Posted 15 April 2006 - 06:15 AM
Great topic, Cliff.
As clara 76 says, if you look at contemporary dance from the point of view of classical ballet, bodies do seem to "be all over the place." This can be exciting, but also disconcerting or disorienting.
I'd love to hear more about two of the qualities I see so often in contemporary dance: off-centered movement and quick reversals of movement. Both are found to some extent in certain Balanchine ballets, but seem to be used much more extensively in recent choreography.
I thought of this when I read the following statement from a review of Alonso King's LINES Ballet, posted in Mme. Hermine's LINKS today:
QUOTE: "Watching a King ballet is like alighting in a distant, unknown country and observing the rituals of an alien culture with curiosity and a sense of eerie recognition. Who are these strange creatures with these unspooling limbs, liquid musculature and jutting hips? They turn off-balance in ways that seem to defy physics, twist and torque as though possessed of inhuman bone structure. And then they do something strikingly, shockingly human, like fold up into a fetal position on the floor, or simply hug."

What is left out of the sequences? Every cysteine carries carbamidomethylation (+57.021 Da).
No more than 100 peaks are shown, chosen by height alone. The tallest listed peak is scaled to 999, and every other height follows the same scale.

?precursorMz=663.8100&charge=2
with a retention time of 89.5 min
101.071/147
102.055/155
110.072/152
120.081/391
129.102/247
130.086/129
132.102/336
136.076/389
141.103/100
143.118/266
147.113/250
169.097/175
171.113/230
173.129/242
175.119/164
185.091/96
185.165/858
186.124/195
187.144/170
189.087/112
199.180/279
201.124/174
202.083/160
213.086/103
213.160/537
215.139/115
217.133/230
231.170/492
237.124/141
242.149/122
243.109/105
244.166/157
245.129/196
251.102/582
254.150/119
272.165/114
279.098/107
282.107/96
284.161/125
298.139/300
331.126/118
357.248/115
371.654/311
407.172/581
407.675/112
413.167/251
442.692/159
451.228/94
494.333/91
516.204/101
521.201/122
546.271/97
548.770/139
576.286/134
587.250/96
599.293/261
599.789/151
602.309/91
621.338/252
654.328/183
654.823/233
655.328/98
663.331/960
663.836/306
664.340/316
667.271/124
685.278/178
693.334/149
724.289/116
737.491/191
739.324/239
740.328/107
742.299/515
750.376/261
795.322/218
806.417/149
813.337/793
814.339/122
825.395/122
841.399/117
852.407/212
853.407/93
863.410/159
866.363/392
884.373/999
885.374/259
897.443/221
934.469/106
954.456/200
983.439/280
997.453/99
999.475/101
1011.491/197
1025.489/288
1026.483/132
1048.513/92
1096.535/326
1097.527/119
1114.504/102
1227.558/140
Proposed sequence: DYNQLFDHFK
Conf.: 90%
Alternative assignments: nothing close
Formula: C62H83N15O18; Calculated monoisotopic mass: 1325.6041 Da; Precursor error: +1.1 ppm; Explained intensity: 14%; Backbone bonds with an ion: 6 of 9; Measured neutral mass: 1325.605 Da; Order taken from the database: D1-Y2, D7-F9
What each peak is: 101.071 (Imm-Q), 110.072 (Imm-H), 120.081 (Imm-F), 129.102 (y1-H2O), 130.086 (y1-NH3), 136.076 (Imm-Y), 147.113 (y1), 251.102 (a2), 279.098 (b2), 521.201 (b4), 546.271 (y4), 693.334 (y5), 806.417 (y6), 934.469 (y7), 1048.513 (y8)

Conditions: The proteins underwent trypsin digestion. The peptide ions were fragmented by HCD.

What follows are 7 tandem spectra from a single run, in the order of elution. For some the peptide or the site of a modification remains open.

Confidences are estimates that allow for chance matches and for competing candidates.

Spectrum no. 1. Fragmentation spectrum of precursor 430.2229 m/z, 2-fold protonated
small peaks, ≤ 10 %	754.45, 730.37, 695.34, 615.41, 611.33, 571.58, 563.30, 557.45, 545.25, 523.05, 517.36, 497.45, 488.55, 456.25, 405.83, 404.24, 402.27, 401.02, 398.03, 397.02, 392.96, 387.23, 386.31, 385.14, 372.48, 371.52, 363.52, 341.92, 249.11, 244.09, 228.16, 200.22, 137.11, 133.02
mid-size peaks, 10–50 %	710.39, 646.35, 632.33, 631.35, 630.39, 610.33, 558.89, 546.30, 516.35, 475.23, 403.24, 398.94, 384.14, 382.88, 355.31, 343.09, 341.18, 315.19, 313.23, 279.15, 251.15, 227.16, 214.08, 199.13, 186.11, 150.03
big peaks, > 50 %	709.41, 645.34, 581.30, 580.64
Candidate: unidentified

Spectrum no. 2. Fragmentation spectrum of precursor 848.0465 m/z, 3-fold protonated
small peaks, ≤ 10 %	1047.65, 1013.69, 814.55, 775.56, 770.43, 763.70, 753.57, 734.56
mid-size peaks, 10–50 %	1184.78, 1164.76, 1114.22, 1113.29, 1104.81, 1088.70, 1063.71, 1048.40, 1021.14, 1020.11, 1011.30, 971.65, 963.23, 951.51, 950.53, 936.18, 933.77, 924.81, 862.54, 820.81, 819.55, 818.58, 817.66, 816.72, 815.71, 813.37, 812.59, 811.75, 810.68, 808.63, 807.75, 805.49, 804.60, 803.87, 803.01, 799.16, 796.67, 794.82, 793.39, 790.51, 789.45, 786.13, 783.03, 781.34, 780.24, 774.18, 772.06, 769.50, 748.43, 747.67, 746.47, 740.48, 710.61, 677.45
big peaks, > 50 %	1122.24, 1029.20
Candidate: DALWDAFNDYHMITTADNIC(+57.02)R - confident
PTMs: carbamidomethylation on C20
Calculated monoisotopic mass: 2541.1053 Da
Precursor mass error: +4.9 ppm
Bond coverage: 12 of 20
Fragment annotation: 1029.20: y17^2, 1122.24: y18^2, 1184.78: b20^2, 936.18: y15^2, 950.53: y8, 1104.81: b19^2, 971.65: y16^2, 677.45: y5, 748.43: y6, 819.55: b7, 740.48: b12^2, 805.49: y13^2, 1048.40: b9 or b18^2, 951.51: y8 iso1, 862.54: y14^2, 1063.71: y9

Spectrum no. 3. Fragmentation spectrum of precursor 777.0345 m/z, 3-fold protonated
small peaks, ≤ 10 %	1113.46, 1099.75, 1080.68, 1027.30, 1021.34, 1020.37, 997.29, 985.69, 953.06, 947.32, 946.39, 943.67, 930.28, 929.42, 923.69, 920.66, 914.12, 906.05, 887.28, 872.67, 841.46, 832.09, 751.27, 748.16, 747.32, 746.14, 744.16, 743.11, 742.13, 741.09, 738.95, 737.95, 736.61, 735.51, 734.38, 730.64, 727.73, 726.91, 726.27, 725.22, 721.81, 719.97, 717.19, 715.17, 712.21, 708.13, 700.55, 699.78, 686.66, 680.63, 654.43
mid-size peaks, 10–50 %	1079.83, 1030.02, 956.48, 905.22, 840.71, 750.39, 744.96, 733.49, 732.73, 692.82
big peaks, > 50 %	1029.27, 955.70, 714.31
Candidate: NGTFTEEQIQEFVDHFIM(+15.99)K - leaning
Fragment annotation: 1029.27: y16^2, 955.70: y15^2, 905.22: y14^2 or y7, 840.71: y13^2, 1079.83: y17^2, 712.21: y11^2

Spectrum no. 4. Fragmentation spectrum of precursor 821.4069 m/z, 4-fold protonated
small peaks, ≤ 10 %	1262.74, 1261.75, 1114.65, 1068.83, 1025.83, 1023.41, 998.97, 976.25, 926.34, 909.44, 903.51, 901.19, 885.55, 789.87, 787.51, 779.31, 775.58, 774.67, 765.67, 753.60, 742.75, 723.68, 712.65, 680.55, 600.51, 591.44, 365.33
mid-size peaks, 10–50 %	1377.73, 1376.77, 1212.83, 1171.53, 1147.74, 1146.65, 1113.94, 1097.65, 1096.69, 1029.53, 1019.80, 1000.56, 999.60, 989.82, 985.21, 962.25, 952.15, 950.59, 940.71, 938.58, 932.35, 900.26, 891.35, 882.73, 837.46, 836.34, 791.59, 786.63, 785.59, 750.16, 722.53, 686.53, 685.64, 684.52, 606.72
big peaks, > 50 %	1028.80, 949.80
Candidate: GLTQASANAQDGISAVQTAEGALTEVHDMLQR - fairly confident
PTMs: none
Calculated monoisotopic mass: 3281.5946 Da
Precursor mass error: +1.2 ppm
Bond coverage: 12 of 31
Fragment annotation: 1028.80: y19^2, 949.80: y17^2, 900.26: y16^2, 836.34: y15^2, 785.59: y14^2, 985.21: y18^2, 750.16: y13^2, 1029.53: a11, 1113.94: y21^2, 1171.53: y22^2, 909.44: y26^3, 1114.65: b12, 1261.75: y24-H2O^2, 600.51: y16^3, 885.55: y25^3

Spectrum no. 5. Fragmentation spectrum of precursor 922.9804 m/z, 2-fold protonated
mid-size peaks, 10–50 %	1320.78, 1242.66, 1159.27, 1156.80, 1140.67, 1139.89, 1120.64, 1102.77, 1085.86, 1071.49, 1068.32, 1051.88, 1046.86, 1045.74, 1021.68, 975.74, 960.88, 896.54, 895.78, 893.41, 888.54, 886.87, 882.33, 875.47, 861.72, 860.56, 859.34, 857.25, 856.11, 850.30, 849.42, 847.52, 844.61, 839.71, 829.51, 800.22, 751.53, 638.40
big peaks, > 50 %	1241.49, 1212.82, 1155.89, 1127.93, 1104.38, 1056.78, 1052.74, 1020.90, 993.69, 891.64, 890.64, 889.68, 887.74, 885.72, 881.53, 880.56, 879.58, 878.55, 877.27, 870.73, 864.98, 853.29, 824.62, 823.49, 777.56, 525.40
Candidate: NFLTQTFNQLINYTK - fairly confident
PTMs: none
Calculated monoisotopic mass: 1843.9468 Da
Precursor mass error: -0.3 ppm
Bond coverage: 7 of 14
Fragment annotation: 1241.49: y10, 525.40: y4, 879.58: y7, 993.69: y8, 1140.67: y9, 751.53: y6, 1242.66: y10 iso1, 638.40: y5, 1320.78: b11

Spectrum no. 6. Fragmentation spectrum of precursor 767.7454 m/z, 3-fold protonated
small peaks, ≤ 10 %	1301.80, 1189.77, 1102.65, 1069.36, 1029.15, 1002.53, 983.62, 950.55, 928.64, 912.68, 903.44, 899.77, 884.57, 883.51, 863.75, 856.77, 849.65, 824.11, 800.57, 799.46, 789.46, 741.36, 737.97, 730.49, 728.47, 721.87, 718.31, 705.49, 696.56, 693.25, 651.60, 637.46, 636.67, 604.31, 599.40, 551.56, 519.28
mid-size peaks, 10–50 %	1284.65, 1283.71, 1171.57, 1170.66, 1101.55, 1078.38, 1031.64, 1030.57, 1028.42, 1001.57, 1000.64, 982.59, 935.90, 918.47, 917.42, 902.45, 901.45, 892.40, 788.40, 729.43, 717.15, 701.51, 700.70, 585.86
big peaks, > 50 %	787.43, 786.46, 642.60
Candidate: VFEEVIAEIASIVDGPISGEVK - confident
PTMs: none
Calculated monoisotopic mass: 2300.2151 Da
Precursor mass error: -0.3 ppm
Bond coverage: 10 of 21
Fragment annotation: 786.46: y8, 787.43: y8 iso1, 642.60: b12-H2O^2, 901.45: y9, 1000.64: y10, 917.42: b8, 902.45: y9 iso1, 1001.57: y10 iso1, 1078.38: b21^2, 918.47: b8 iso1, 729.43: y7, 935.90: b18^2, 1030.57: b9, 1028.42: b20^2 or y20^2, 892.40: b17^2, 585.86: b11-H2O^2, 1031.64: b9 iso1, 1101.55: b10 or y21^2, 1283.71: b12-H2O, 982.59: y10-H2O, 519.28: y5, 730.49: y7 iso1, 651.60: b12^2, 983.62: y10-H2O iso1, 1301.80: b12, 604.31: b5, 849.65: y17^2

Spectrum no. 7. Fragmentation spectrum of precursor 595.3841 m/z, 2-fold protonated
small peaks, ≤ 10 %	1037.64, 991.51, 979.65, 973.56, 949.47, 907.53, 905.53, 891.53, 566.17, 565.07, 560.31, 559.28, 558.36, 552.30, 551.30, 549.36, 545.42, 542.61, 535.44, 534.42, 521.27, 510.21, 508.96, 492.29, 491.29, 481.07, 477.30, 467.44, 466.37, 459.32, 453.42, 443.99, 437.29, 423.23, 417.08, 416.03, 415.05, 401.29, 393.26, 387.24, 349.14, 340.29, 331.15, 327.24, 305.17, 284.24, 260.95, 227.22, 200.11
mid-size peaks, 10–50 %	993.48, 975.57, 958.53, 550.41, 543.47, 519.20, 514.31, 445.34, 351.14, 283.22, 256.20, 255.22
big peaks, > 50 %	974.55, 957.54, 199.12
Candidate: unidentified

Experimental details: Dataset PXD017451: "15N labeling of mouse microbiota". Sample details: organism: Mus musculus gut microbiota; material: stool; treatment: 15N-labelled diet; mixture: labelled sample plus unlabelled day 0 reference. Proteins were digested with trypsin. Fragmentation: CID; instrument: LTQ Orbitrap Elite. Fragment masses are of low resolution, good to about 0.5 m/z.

How DO dancers learn to achieve this? Does this develop OUT of ballet technique (in other words, an extension of ballet technique into new dimensions), or is something quite different needed?